Inspired by his grandfather and father’s achievements on the diverse Bay of Plenty farm that has been the family’s pride and joy for over 100 years, Alex Griffin’s mission is to continue the pioneering spirit, leaving the farm even better than he found it.
“It’s purely through dumb luck that I’m farming here – the decision to farm here was made long ago. I’m very fortunate to be here – anything grows here including the weeds, and the weather is pretty good most of the time.”
Located in the small locality of Rangiuru, in the hills behind Te Puke, the farm was given the name Rough Ridge by Alex’s great grandfather and great uncle because of the very long ridge that it sat on.
Passing through successive generations it became known as Griffin Farms but upon taking stewardship of the farming operation Alex now operates under Rangiuru Ridge Ltd.
Alex’s father and step-mother, John and Sandra, made the decision to step back from farming operations, though Alex still defers to his father for mentoring support, making use of his wealth of knowledge when the need arises.
From simpler days when the farming enterprise was dairy and then sheep and beef, the farm’s diversity now includes 18.4 hectares of green kiwifruit under Alex’s control, with 25 hectares under a long-term lease to Seeka NZ to develop Kiwifruit and avocado.
Sixty hectares are planted in radiata pine forestry and the dairy herd has recently been reduced from 510 cows to 360 with 80 replacement heifers, enabling a further 30 hectares of marginal land to be planted in pine.
Recognising that horticulture offers the most profitable option for the area, Alex has invested in 10 hectares of avocado development that he will oversee.
“The avocados are very much my baby – I think they’re the future. We had trees going in September with shelters and contouring.”
In total, the farm operation encompasses 413 hectares.Revenue wise, kiwifruit is currently the largest part of Rangiuru Ridge’s operation, with Alex’s father and grandfather, Bob Griffin, having played key roles in the industry.
“We weren’t the first in New Zealand to grow kiwifruit but we were early adopters when Soldier Fly swept through the Bay of Plenty in epidemic numbers in the late 1960s, reducing grassland carrying capacity. My grandfather had to sell a lot of cattle, so he searched for something else to invest in on the farm.”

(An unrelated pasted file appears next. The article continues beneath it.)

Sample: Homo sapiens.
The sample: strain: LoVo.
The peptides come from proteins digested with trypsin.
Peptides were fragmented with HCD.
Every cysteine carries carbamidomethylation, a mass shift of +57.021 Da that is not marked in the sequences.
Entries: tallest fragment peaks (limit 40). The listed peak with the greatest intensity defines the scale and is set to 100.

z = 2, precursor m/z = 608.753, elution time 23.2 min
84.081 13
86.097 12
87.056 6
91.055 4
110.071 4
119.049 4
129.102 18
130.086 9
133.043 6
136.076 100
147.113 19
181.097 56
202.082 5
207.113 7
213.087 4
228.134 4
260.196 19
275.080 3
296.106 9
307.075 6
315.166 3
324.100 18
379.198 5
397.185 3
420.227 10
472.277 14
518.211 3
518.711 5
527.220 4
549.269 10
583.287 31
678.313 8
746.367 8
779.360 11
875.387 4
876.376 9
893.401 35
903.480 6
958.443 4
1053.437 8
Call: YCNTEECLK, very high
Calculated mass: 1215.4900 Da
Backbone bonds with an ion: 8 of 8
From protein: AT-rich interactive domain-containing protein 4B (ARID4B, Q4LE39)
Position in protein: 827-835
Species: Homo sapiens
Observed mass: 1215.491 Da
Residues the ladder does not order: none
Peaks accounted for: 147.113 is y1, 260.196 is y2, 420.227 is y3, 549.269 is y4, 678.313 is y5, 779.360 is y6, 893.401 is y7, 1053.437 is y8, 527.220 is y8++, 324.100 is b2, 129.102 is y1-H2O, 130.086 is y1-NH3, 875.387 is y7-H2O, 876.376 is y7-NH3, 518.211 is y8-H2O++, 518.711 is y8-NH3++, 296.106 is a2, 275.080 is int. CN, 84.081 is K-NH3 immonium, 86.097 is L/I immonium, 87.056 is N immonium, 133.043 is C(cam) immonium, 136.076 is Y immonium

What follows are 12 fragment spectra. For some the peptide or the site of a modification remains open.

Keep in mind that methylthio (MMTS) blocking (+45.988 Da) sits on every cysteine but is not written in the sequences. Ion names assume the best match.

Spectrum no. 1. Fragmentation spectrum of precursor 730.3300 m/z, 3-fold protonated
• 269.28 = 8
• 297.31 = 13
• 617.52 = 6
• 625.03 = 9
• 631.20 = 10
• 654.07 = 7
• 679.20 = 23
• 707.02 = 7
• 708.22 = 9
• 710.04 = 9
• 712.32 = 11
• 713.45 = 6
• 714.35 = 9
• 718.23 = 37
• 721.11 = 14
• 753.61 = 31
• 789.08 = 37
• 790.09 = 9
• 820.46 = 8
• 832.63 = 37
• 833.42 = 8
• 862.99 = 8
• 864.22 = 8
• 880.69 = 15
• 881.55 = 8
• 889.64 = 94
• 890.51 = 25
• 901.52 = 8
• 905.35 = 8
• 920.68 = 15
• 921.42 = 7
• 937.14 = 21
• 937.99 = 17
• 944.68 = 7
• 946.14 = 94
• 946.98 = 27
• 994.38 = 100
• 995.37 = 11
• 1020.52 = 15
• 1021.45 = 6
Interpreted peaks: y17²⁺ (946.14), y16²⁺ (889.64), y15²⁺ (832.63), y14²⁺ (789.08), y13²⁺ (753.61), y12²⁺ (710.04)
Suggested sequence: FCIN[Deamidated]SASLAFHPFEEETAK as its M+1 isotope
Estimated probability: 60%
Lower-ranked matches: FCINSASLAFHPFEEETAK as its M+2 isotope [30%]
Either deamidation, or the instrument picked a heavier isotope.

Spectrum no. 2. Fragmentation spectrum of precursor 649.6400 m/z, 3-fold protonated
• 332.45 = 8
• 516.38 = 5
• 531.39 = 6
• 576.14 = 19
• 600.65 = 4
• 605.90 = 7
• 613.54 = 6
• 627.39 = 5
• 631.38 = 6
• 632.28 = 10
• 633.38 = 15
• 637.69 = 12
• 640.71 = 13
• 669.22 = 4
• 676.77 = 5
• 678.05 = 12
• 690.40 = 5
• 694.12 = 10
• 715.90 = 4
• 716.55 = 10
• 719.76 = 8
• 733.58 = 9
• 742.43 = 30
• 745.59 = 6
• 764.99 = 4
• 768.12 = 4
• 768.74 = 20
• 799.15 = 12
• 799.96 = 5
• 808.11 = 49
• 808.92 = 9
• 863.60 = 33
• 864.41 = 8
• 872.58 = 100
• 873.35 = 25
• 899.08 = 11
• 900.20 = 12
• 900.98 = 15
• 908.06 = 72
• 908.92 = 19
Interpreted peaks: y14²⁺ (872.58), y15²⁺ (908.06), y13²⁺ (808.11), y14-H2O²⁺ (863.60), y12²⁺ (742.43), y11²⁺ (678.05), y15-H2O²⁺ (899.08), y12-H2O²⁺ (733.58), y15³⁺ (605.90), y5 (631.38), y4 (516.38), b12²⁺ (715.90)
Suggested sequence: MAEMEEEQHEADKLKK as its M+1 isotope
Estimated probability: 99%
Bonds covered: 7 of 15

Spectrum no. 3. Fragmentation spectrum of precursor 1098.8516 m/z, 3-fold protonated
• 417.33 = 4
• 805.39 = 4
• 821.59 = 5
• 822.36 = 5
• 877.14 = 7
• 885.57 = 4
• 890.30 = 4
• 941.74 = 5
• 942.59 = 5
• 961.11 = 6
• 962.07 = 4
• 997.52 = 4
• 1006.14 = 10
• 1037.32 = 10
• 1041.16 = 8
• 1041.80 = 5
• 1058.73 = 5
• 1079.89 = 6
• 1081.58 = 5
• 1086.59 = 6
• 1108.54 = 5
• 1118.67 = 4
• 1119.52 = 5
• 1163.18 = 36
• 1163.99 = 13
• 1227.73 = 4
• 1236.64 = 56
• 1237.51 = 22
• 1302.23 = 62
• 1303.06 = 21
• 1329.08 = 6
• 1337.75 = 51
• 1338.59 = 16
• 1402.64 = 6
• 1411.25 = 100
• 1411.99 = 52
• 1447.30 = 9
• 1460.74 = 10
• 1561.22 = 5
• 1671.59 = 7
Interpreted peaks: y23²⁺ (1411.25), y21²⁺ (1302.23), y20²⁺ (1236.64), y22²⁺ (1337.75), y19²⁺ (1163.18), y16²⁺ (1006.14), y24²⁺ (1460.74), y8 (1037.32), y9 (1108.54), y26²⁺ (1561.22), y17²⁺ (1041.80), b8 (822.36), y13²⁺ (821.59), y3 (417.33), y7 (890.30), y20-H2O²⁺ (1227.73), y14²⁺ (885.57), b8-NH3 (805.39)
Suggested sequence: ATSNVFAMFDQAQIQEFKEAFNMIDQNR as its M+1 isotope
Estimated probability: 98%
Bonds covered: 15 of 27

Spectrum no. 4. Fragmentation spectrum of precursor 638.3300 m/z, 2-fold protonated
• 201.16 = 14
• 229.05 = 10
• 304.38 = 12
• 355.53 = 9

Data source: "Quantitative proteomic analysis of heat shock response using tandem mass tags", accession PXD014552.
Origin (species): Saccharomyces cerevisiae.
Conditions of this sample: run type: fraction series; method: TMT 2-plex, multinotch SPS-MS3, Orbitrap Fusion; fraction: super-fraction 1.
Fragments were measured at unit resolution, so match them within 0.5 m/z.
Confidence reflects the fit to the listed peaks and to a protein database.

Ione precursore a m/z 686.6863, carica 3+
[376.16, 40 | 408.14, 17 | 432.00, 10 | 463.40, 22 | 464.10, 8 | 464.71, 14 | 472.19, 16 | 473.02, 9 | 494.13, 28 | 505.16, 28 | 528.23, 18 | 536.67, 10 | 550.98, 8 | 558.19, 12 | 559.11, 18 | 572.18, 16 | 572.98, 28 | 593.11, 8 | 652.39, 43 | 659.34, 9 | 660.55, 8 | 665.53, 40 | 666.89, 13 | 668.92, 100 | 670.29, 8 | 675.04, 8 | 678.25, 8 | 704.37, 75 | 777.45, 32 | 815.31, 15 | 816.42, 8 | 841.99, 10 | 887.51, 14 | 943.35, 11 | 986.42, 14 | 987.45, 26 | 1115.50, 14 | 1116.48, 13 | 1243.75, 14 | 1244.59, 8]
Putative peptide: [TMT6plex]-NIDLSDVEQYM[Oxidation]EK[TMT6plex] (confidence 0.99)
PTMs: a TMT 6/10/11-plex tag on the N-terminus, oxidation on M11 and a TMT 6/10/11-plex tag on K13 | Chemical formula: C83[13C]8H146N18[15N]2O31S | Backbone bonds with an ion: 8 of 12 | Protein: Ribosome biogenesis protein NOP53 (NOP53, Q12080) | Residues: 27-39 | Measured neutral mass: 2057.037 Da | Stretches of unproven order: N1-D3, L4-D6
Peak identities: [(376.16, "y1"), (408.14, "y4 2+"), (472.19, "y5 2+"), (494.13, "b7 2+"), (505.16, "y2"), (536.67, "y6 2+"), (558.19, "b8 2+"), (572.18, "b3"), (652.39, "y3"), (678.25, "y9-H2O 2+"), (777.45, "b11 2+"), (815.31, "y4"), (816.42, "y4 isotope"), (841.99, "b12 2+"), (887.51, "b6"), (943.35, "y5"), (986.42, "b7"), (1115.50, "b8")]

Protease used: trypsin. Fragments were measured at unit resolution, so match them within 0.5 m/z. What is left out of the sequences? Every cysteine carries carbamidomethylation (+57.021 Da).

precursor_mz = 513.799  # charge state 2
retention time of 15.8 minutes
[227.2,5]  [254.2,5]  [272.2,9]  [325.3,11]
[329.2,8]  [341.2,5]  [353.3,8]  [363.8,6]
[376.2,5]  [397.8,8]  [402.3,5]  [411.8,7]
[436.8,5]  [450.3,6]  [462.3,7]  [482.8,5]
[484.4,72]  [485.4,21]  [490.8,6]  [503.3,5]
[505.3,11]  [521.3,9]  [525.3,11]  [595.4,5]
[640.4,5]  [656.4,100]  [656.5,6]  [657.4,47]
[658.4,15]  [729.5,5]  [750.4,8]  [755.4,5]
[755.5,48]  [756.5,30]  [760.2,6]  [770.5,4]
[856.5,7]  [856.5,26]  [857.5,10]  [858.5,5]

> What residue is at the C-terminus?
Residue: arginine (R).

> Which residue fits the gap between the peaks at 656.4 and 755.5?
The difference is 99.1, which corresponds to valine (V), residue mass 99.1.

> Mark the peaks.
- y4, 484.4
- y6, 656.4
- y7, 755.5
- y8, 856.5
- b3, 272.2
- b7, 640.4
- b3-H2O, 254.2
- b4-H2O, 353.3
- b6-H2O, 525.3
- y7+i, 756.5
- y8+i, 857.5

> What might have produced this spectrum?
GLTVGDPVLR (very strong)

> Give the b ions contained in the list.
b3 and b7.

A small pocket of Kiwifruit was being grown near the Griffin property and successfully exported and in 1969-70 Bob decided to plant 50-acres of Kiwifruit.
“This was the first Kiwifruit planted on Rangiuru Road and the largest commercial planting of its time – Bob’s sanity was questioned by a few. There’s so much risk in developing a large-scale kiwi fruit operation – it requires a lot of capital. Putting myself in Bob’s shoes – all he’d known was sheep and beef and dairy cows – It was a very bold and risky venture and a lot of work.”
The early blocks were mostly rooted cuttings in the field in quite large blocks of 1.5 hectares with poplar shelter that had been planted the previous year
. Posts, wirework, grafting and care was done by the farm staff between other livestock work.
Bob’s courage was rewarded with becoming one of the founding directors of Bay of Plenty Fruit Packers and later a four-year directorship in the Kiwifruit Marketing Board, with one-year deputy chairman.
During this period, Bob travelled with Board chairman Ian Barnett and CEO Don Brash on an extensive promotion and investigation tour to Japan, Italy, Germany and England, looking for new markets and forging relationships.
In 1977-78 John entered into partnership with his father Bob with the livestock but the lure of Horticulture became an increasing focus for John.
“Dad planted a large Kiwifruit nursery and later planted 3,500 of the best plants on land that was an airstrip, starting his 9.6 hectare Kiwifruit Orchard and learning from Bob’s early planting experience. Dad’s block reached full canopy closure in five years with more shelter, which was gradually removed as it competed with the kiwifruit plants, until the block was 20 rows wide.”
Bob concentrated his efforts on his 17hectares of green kiwifruit, while John ran all the livestock and his side of the orchard.
During 2010 the PSA disease struck the Bay of Plenty Kiwifruit – the epicentre of the disease being less than one kilometre from the Griffin’s orchard.
“Our plants were infected and we came within one day of MAF cutting the top of our entire 27 hectares of green kiwifruit! We did go on to remove seven hectares of lesser producing vines, returning that land to dairy grazing and maize cropping.”
Bob passed away in July this year aged 93 with 92 and a half of those well lived and in good health.Reflecting on what he most wants to achieve Alex says,
“I want to be able to stand back when I am 60, 70, 80 like my father and grandfather can and see the difference I’ve made.”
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